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Tyler Johnson was more than just a contract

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Johnson was a small bright spot in the immediate post-LeBron era: providing a sliver of youth-fullness and excitement for a vulnerable fanbase and rickety roster.

NBA: Miami Heat at Brooklyn Nets Brad Penner-USA TODAY Sports

On Monday night Tyler Johnson will suit up to play at the AmericanAirlines Arena, just as he has routinely done over the past four years. This time, however, he’ll be donning a jersey of the Phoenix Suns—the team that acquired him in a trade deadline deal to help the Miami Heat lower their luxury tax burden.

That the Heat acted to reduce their salary bill is of little surprise. They sat $6.3 million dollars over the luxury tax threshold (which amounted to a $9.5 million charge when factoring in the tax multiplier effect outlined in the NBA’s CBA).

What is surprising, is that it was Johnson who became the first casualty of Miami’s bloated salary cap sheet.

Mentioned ad nauseum by fans and analysts, Tyler Johnson’s rich contract became a symbol of a 2016 free agency spending spree gone awry. A significant rise in the salary cap sparked by an influx of TV money, coupled with a high demand for multi-positional wings— the most sought after position during the NBA’s trend towards small-ball—saw relatively unknown players like Johnson ink 4-year, $50 million dollar deals.

The timeline of his signing unfolded something like this: Miami matched a restricted free agency offer-sheet put forth by the Brooklyn Nets. Due to a “poison pill” provision in the CBA, the deal was to be structured by backloading 40 of the $50 million dollars into the final two years. Interestingly, Miami asked Johnson for permission to smoothen the deal to a more palatable $12.5 million annual cap hit. He refused, perhaps recognizing how a complex contract structure might prolong his time in Miami (by making a future trade less likely).

It should be made clear: Johnson did what any athlete should do—take the money offered to them. Sports careers can be fleeting, especially for undrafted and overlooked players like himself.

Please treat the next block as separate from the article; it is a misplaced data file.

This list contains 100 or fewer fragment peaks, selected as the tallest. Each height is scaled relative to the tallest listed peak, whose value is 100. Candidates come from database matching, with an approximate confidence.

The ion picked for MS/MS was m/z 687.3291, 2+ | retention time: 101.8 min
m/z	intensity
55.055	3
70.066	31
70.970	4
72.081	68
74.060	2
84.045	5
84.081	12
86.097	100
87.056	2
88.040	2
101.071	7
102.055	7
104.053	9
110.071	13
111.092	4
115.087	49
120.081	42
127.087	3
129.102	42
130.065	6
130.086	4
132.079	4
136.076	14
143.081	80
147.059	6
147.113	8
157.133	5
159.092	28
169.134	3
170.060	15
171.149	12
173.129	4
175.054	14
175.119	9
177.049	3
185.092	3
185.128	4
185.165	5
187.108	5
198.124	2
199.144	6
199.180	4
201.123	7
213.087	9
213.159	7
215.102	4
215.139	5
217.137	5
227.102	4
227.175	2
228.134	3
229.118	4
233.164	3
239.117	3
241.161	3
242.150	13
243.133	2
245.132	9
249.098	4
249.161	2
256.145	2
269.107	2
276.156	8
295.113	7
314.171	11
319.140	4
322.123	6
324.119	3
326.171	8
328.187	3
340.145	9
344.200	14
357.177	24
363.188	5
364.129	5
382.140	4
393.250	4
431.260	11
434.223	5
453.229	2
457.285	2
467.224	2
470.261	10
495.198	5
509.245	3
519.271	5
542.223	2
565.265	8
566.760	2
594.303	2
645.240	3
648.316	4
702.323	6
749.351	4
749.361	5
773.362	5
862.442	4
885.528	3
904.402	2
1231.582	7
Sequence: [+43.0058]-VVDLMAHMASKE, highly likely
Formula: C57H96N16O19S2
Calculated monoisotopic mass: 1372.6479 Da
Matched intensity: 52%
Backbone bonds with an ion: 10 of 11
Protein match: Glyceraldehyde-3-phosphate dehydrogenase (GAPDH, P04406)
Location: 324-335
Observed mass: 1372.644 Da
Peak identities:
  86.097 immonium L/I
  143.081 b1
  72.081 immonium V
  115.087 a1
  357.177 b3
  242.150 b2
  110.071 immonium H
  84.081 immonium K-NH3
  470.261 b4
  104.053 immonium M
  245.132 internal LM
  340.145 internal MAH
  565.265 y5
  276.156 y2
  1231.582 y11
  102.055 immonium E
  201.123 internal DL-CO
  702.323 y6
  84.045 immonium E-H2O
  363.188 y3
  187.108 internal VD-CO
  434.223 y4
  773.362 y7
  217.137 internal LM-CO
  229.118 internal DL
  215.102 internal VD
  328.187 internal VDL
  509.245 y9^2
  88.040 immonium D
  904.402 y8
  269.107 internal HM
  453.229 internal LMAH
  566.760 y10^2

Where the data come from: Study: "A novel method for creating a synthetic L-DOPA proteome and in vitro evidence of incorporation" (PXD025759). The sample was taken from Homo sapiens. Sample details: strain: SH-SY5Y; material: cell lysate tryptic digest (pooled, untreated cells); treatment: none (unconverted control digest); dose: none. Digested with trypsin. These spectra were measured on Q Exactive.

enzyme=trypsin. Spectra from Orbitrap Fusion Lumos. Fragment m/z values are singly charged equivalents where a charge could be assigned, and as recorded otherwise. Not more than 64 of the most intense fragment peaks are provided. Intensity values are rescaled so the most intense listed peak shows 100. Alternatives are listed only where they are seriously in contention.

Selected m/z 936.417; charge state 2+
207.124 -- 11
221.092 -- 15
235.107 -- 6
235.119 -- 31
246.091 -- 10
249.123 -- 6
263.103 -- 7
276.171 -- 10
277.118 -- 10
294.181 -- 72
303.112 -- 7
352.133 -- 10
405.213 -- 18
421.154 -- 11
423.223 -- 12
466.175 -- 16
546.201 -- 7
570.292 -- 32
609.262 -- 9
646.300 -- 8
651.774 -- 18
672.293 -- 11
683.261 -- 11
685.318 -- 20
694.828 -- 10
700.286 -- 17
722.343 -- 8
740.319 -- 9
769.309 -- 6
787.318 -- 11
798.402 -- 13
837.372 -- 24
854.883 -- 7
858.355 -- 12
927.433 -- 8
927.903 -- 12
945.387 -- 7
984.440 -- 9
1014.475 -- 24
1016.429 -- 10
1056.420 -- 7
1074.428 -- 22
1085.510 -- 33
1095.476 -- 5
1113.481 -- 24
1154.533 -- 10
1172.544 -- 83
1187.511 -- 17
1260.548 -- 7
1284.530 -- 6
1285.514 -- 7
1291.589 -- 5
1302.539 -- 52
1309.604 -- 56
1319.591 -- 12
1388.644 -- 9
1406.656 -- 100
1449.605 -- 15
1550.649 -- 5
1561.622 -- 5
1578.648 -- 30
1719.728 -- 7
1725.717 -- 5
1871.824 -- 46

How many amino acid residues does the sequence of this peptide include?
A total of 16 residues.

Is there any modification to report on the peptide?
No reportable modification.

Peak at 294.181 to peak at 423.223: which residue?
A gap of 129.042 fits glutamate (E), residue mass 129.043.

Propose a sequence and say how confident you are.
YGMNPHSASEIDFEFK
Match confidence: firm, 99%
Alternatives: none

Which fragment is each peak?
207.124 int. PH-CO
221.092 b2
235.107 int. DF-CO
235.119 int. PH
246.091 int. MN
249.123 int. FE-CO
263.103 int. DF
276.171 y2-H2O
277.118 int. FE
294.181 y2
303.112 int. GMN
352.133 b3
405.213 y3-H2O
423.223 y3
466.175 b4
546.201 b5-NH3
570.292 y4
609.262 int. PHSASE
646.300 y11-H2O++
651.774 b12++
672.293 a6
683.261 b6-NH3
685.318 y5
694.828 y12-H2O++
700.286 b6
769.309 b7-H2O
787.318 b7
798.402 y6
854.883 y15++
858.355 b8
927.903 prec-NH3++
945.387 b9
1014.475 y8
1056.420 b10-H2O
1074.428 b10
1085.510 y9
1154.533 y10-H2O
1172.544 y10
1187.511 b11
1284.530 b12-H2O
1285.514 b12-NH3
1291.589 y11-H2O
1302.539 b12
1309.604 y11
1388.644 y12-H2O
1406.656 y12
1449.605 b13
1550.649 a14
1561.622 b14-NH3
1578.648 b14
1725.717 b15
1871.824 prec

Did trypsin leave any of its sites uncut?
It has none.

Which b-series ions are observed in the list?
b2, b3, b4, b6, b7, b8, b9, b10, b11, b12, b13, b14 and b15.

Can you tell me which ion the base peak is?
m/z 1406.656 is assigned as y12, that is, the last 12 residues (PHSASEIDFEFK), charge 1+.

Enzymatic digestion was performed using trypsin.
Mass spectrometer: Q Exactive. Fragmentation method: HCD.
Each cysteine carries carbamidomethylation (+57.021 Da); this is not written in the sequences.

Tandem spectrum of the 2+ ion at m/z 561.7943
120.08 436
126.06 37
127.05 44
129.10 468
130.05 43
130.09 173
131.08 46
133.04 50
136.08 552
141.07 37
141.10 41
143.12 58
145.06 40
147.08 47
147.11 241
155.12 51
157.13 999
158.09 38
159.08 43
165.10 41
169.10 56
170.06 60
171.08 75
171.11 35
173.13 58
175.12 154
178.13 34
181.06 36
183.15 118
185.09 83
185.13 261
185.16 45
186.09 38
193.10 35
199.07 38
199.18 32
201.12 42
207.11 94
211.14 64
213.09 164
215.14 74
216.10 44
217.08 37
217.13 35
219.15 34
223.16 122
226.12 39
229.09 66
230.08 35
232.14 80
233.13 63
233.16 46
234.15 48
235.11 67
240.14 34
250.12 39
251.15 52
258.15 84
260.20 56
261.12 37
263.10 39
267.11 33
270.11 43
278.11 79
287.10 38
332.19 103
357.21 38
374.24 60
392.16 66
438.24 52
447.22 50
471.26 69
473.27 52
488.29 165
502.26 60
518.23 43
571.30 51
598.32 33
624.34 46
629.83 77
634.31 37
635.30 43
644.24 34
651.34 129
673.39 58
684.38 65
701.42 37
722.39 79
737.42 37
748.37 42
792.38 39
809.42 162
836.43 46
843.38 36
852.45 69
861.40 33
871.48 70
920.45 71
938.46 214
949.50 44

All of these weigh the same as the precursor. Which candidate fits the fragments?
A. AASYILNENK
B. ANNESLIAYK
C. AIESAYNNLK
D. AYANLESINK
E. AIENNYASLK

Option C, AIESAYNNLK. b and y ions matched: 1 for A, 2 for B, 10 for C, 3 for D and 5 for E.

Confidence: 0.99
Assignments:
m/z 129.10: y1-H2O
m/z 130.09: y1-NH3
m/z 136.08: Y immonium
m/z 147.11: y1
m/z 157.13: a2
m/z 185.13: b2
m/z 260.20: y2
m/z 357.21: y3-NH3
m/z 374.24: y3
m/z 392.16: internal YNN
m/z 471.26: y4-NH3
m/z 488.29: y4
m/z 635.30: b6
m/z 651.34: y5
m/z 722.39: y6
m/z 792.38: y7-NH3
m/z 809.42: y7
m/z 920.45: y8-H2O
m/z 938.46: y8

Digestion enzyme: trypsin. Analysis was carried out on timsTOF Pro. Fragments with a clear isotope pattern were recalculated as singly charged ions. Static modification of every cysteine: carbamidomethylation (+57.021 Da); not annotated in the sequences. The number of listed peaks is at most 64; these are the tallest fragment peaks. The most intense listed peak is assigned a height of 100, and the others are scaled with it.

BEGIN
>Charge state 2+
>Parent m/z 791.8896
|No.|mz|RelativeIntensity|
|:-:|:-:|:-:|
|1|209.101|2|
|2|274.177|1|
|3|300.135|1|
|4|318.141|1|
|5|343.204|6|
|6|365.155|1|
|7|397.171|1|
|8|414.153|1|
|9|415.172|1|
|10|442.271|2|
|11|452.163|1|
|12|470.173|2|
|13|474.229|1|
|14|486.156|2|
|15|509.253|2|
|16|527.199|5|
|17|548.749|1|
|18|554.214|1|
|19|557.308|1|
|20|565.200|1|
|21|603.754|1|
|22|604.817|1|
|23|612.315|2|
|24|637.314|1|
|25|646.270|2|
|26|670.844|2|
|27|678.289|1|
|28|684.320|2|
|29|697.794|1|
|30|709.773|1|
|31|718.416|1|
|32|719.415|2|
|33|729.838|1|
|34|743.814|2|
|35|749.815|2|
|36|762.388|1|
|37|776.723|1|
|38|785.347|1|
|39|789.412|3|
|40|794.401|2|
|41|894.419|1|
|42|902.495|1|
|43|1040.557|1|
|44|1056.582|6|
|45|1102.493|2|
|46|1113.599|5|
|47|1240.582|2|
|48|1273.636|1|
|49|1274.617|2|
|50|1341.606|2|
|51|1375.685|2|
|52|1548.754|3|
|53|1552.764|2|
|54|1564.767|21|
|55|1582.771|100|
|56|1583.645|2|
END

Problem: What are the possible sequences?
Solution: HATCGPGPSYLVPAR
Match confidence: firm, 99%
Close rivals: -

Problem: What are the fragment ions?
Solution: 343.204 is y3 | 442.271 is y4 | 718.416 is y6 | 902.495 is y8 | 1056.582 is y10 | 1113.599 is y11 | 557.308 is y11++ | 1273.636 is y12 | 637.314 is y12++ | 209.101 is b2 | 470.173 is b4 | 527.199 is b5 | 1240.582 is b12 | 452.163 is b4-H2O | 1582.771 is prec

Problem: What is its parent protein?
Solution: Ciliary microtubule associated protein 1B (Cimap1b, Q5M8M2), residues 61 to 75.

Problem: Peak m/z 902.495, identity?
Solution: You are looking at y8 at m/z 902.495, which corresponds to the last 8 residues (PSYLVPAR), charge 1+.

Unfortunately for him, the contract came to enshroud what was an improbable rise and an ultimately solid Heat tenure.

A now seemingly distant memory, Johnson was a small bright spot for Miami in the aftermath of LeBron James’ departure: providing a sliver of youth-fullness and excitement for a vulnerable fanbase and rickety roster.

The immediate post-Big 3 era was an uncertain, if not odd time. Dwyane Wade’s health in the waning months of the Big 3 era left room for concern. Pat Riley was, somewhat un-ironically, referring to Luol Deng as “one of the most important signings in Heat history.” Signings like Danny Granger and Josh McRoberts showed little early return on investment.

Johnson, then a player for Miami’s D-League affiliate Sioux Falls Skyforce, was busy getting caught up in the routines so familiar to developmental players: call-ups, recalls, 10-day contracts and bouts of career uncertainty. In his third game for the Heat, however, Johnson noticeably stood out on the court. Finishing the game with 13 points, 9 rebounds, 4 assists, 2 blocks and 2 steals, he threw himself around with a sort of reckless abandon that fans would come to appreciate. He blocked a shot at the buzzer, hounded opposing guards on defense, flashed a give-and-go game, and drove to the rim with fearless determination.

Just days later he dropped 18 points in a game against the San Antonio Spurs, a performance that impressed the Heat enough to sign him to a two-year guaranteed deal. He would go on to score 11 or more points seven times in the remaining three months of the season, including outings of 24 and 26 points.

In the years that followed, Johnson’s maximum effort playing style was often summed up by a running joke about his propensity for losing teeth on the court.

His two-man chemistry with James Johnson, best conveyed by one finding the other on a timely backdoor cut, earned the duo a moniker of “the Brothers Johnson”— a tribute to the famous funk and R&B group of the 1970’s and 80’s.

What’s often lost is that Tyler Johnson (perhaps along with Hassan Whiteside) was key in shaping the Heat’s reputation as a miner of hidden talent and ultimately the foundation for one of Miami’s most recent marketing campaigns— #HeatCulture.

Johnson was the quintessential NBA underdog story—an undrafted, undersized guard from Fresno State (not exactly a blue-blood college basketball program). His strong work ethic and commitment to improvement were the same sentiments later echoed during Miami’s 30-11 turnaround, a run that saw cast-offs Dion Waiters and James Johnson post career years.

While his contract came to signify Miami’s current predicament, a roster full of handsomely paid, yet non-franchise altering players, Tyler Johnson should be remembered for more than a contract. For an organization that loves selling basketball proverbials like “buying in,” perhaps no player in recent years bought in more. And no one played harder.

Here’s to Bumpy Johnson.